Monday, December 29, 2014

From Jean LaFoote to Captain Morgan - Pirates in Commercials

When people ask me, “Why pirates?” I almost always reply "Johnny Depp". He was, after all, the star who sent me into my grown-up pirate obsession. But he wasn’t my FIRST pirate. The first pirate I remember came on a TV commercial, many, many years before.

His name was Jean LaFoot, and he was the bad guy in the Cap’n Crunch TV commercials.
Originally voiced by Bill Scott, LaFoot, the barefoot pirate, was constantly trying to steal Cap’n Cruch’s cereal. When not doing that, he was attacking the good captain, or the kids who followed him, or trying to sink the good ship Guppy. When not in commercials, he co-starred in a series of mini comic books that came inside the cereal boxes. His popularity was large enough that, when a spin-off cereal was invented, he was made the mascot for it. See a commercial here.

Although I was very young at the time, something about the barefoot pirate stuck with me. I remember asking my mom if he was a real person. He wasn’t of course, but many years later, I found out that his name had been based on Jean Lefitte, an early 19th century French pirate who operated out of New Orleans, and is most famous for supporting the Americans during the War of 1812.

Of course, most pirates in commercials are more stereotypes and less history.  This very old ad for FedEx limits the pirate down to a parrot, a hook and an eyepatch. The message is simple… If this guy can run the FedEx software, you can too.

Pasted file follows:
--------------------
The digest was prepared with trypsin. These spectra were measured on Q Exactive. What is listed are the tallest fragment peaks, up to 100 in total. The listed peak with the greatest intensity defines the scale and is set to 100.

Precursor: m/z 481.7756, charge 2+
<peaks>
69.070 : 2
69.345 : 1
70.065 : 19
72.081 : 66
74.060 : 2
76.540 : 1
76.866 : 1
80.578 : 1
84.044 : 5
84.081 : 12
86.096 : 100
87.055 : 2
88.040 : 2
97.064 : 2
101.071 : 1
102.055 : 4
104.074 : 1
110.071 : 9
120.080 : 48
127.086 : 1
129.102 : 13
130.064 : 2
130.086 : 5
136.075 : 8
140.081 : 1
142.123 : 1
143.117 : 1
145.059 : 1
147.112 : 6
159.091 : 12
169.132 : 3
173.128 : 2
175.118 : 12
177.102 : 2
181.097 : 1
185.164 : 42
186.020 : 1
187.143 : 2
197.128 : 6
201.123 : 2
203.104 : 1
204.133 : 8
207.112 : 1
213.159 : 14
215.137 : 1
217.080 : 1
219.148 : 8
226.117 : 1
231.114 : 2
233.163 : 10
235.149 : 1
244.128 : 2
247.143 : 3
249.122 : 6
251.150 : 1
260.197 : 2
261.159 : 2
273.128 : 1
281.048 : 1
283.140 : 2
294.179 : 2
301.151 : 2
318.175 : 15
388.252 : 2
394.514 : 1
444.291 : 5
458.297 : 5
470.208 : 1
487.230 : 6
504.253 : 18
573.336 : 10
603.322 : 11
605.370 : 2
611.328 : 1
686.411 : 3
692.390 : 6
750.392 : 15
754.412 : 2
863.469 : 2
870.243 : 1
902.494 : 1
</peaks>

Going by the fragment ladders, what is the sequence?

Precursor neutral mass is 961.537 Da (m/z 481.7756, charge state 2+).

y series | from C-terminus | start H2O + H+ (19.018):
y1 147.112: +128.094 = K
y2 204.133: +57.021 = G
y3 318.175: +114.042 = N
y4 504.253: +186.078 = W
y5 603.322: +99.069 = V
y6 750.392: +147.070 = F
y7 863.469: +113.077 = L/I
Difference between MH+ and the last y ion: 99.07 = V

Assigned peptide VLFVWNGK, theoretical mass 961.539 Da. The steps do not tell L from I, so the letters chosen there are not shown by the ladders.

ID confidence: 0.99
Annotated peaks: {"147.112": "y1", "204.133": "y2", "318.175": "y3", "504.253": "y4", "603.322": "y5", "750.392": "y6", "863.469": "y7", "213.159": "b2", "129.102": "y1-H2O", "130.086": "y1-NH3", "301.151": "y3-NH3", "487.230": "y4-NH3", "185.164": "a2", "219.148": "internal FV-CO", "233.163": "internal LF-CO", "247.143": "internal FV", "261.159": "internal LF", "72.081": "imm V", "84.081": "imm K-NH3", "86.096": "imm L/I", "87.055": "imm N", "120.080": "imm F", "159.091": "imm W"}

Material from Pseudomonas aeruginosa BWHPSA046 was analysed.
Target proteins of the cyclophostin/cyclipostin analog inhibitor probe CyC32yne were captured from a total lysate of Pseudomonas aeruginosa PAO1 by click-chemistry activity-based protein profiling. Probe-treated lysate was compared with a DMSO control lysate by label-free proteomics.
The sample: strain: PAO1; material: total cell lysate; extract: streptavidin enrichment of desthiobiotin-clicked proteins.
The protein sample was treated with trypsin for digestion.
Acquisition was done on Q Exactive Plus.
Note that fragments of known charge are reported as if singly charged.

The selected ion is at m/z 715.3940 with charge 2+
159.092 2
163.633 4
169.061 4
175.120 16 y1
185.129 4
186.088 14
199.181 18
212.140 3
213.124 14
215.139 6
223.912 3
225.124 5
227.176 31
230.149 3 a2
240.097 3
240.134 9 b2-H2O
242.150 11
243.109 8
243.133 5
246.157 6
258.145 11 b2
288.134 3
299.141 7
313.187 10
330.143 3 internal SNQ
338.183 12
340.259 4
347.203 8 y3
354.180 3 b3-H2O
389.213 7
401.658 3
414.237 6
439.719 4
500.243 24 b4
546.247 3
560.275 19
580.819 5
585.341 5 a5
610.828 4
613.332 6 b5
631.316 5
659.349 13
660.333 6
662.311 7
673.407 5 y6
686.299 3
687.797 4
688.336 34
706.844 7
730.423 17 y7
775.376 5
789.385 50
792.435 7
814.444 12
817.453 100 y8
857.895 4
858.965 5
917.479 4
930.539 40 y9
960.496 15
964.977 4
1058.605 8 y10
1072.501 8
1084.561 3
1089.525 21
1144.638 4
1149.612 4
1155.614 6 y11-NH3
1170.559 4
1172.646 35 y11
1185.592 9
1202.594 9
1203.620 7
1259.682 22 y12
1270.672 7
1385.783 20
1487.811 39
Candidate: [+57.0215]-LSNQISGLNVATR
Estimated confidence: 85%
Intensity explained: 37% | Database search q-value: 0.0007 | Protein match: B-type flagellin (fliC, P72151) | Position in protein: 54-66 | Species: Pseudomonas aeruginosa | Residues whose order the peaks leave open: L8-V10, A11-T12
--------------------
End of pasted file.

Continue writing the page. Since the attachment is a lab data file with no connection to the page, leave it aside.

Other commercials evoke the yearning for freedom and the deep longing of the imagination that makes pirates so popular. This ad is for Clorox, a cleaning product that is most definitely not associated with pirates or the piratical lifestyle at all.

Pirates have the ability to be cute. Who makes a better spokesperson for eyedrops than an eyeball? And what gives an eyeball personality? Well, if it’s dressing up as a pirate (including the eyepatch) that’s pretty cute. And, more recently, the hook hand of a pirate has figured in another "eye ad". 

Sometimes the pirate theme gets out of hand. This Bud Light commercial is just confusing... If you drink our beer, your living room will be transformed into a pirate lair, and a pirate ship will appear in your backyard? One suspects that the audience is already supposed to be drunk to cheer for this ad. There is the disclaimer that the winner of this strange contest has a wife who agrees to the make-over of her house (including the cheerleaders on the boat?)  It's fun during the time the ad is running, but not much an incentive to drink this particular beer.


Another of the most distinctive pirate commercials in recent memory is the one for FreeCreditReport .com. It’s interesting that the Free Credit Report offer has itself been identified as a scam. The “free” report they were offering came only if the user signed up for a service that cost, and truly free credit scores are available by other means. But the series of ads produced, leading off with the pirate-themed commercial offered here, were distinctive and very fun to watch.

Of course, the theme restaurant alluded to here is Long John Silver’s. I wasn’t going to list any ads that were actually advertising pirates… No pirate movies or pirate toys, etc. But some people may not realize that the fast-food seafood franchise was names after Robert Lewis Stevenson’s famous pirate character. It was okay, because Stevenson had been dead for over 100 years, and any copyright had long since expired. Older commercials – this one dates from 1978, played a lot more heavily on the pirate theme than more modern ones. But the chain is still faithful to its pirate roots. It offers free food to anyone dressed like a pirate on September 19th (talk like a pirate day).